It’s Jean Charest’s call, and his alone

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by L. IAN MacDONALD
The Gazette, Wednesday, July 18, 2012

Welcome to the Guns of August, a summer election campaign in Quebec.

Unless Jean Charest changes his mind, he’s on track to send voters to the polls on Sept. 4, the day after Labour Day, a Tuesday. That would see him calling the election on Aug. 1, following a cabinet meeting.

It’s a narrow window of opportunity. A writ for the following Monday, Sept. 10, would leave the advance poll over Labour Day weekend, when many voters are away, and the Liberals count heavily on advance polls. The following Monday, Sept. 17, is a non-starter because it falls on the Jewish holiday, Rosh Hashanah.

Beyond that, the Charbonneau Commission will resume its televised hearings into the construction industry, and that’s not a narrative that plays into Charest’s election scenario. If he walks away from an election now, don’t expect one until the fall of next year, after the inquiry’s findings are released.

In effect, it’s the day after Labour Day or the fall of 2013, when the turmoil of the student revolt, and the churn of the construction inquiry, will be in the rear-view mirror. But fall 2013 is at the end of the five-year mandate, whereas the normal accounting to voters is after four years. At four months short of four years, Charest can’t be accused of calling a snap election.

Even so, there are voices of caution in the cabinet, caucus and campaign, those who remember what happened the last time a Liberal premier called an early election, in 1976 – the Parti Québécois came into power. All things considered, they would rather wait.

But this is Charest’s call, and his alone. And he’s inclined to go.

First of all, the Liberals have moved back ahead of the PQ in their internal polling. Not by a lot, but by enough to form a minority government, with the opportunity of breaking into majority territory during the campaign.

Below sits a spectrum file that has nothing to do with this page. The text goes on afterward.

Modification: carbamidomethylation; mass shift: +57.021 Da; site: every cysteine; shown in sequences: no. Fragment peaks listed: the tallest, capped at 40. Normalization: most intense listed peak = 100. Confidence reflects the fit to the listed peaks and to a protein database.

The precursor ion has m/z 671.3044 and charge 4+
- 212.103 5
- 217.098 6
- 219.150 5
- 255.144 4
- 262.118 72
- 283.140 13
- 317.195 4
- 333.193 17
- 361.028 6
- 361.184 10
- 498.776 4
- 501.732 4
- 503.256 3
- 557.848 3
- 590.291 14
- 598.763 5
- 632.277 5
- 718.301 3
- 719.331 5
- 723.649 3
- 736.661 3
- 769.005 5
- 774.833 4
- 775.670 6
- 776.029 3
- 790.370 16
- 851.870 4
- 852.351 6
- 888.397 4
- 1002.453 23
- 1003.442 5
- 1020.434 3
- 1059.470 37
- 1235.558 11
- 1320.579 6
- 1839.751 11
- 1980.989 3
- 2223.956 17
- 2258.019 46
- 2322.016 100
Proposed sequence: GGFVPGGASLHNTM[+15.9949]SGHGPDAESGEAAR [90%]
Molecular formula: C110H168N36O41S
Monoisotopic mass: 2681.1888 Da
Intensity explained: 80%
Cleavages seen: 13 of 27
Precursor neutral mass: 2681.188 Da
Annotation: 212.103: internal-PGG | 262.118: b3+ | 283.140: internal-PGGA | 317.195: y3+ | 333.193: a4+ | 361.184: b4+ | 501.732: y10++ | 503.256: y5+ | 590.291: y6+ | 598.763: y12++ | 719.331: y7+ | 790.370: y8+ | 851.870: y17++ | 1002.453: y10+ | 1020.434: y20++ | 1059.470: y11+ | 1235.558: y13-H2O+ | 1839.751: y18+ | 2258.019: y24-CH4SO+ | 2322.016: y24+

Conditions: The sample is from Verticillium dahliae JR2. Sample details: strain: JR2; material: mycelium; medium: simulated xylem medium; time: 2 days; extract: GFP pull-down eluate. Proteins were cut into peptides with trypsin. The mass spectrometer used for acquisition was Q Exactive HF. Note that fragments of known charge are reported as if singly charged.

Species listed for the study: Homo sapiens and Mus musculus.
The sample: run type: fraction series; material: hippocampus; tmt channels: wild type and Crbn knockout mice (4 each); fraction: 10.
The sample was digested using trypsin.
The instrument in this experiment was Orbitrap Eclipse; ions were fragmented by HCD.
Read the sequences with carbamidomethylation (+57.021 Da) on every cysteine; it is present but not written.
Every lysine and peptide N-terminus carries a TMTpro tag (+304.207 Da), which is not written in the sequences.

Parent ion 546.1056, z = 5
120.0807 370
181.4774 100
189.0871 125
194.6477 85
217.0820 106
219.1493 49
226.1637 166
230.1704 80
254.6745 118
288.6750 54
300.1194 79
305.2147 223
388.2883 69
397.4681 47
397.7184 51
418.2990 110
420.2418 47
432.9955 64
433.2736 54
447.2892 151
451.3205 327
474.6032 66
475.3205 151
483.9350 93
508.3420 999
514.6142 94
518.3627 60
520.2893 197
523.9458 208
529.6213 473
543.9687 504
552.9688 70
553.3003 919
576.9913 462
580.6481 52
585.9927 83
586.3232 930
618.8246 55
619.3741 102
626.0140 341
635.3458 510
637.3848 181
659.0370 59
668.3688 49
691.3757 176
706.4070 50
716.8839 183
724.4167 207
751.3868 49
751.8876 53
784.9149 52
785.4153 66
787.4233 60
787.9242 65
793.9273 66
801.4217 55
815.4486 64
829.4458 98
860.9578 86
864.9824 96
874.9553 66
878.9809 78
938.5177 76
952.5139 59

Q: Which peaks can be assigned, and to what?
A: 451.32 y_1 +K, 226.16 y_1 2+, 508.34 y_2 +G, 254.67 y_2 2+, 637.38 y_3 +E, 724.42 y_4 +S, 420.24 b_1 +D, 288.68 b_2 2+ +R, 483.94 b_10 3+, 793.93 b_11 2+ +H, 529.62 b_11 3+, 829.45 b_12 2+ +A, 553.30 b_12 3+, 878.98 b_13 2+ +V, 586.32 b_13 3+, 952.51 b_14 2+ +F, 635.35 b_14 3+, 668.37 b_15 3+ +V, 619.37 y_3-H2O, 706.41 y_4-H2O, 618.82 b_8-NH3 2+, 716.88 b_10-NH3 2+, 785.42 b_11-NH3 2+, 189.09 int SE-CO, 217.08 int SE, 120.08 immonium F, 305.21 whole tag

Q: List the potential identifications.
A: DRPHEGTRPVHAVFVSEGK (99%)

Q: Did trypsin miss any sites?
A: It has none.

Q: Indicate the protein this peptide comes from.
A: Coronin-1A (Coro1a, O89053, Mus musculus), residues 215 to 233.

The splits of the opposition vote appear to be breaking in Charest’s favour, according to a senior Liberal source. For example, François Legault and the Coalition Avenir Québec are polling close to 20 per cent, and at that level more of those votes come from the PQ than the Liberals, the source says. Amir Khadir and Québec solidaire are hovering around 10 per cent, and every one of those votes comes at the expense of the PQ. Since Khadir already has a seat in the legislature, that should be enough to get him into the leaders’ debate, by definition a level playing field. The PQ will not be happy about that.

Normally, after three terms in office, an election would be about change, but Charest has the opportunity to make it about continuity instead.

His ballot question is simple: Who’s in charge, the democratically elected government, or a mob?

That the mob of students and anarchists would disrupt his meetings would only make his point.

And Charest has a deeper ballot question: What kind of Quebec do you want?

This poses a dilemma for Pauline Marois. There’s an alignment of forces on the left – the students, trade unions, Québec solidaire voters – with whom she’s already allied. That was her wearing the red square in the legislature in solidarity with the students. And that was her banging casseroles in the Argenteuil by-election campaign, a moment captured by the Liberals in a crude but effective attack ad that went viral on YouTube and got all kinds of earned media coverage.

In other words, while there are plenty of votes on the left in Quebec, they’re not middle-class votes. And that’s where elections are won.

Marois carries the burden of the PQ’s fundamental option of sovereignty. Voters remember the last referendum in 1995, and most don’t want to live through another one. For her part, Marois promises not a big referendum on a question of country, but a series of sectoral ones on issues such as culture. The referendum of the month club. Great.

Then there are the issues of fiscal frameworks and the economy. Charest’s finance minister, Raymond Bachand, is on track to balance the provincial budget in the next fiscal year, no mean feat coming out of the worst recession in 60 years. On the economy, unemployment of 7.7 per cent is just half a point above the national average of 7.2 per cent, when the historical spread can be as much as three or four points. Quebec’s unemployment is actually half a point lower than it is in the United States, at 8.2 per cent.

In fact, the uncertainty of the U.S. economy, and the continuing euro crisis, may give Charest his closing argument for a campaign – that it’s no time to change government. This was precisely how he closed the deal for a majority in 2008.

But this will be a very different campaign, one in which big societal choices are on the ballot. As the leader calling this election, Charest’s job is to articulate and frame them.

 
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